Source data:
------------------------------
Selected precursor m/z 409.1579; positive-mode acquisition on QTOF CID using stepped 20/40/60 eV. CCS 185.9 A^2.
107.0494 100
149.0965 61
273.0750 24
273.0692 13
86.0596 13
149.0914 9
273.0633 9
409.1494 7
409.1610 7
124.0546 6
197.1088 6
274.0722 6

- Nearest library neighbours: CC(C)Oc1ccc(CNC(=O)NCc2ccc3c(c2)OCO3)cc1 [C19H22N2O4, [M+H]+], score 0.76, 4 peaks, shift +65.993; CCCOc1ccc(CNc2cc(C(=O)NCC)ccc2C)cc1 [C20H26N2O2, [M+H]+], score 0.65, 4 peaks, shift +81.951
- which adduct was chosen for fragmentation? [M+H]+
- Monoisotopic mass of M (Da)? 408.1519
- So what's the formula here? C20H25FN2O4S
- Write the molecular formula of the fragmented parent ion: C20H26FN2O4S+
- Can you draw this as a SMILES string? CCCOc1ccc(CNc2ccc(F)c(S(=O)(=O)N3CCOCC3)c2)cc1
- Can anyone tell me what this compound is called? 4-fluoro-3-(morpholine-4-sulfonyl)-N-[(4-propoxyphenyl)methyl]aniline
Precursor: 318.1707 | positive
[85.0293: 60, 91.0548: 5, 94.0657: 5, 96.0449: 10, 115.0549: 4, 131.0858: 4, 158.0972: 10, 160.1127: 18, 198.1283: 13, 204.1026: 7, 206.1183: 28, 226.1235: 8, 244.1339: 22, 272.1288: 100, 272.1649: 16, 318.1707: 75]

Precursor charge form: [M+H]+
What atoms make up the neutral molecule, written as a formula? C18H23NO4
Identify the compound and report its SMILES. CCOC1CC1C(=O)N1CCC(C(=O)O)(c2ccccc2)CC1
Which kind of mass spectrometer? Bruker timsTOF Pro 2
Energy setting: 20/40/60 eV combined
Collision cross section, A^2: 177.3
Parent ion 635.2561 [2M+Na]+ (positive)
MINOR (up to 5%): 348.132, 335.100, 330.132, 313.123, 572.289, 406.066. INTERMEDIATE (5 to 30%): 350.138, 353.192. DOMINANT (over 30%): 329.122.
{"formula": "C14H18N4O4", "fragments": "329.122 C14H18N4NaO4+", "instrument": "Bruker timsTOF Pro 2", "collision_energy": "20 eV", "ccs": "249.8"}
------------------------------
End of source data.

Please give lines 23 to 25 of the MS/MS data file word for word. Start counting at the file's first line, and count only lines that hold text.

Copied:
Precursor charge form: [M+H]+
What atoms make up the neutral molecule, written as a formula? C18H23NO4
Identify the compound and report its SMILES. CCOC1CC1C(=O)N1CCC(C(=O)O)(c2ccccc2)CC1